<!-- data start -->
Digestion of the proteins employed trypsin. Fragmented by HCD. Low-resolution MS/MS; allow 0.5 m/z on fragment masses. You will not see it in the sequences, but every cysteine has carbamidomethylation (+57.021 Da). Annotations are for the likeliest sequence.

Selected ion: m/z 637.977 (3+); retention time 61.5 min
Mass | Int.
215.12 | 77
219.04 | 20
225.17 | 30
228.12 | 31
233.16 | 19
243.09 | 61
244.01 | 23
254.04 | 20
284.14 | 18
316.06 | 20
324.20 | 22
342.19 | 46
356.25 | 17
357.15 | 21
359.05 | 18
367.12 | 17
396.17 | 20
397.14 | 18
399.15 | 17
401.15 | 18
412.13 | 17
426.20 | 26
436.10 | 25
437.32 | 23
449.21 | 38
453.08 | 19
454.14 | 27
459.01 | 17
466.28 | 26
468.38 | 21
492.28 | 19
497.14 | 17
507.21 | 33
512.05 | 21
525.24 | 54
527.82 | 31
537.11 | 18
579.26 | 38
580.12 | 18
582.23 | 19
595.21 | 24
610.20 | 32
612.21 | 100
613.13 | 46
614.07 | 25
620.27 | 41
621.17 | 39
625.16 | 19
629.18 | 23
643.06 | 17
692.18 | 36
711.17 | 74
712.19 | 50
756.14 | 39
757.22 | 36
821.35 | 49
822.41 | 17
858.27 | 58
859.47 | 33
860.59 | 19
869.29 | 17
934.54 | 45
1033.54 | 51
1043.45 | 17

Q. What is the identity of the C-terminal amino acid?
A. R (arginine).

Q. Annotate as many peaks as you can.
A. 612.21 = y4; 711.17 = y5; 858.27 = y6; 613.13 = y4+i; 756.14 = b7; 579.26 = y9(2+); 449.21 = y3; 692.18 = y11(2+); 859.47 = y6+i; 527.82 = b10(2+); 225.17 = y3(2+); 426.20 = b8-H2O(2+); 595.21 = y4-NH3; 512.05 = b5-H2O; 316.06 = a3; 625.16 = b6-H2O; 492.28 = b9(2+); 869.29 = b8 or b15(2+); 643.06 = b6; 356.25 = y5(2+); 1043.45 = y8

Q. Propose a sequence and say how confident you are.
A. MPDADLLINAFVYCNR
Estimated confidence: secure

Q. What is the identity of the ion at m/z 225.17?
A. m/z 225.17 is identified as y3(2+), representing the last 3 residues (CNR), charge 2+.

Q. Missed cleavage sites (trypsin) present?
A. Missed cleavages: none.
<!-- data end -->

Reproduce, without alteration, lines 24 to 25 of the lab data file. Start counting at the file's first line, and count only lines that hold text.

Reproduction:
412.13 | 17
426.20 | 26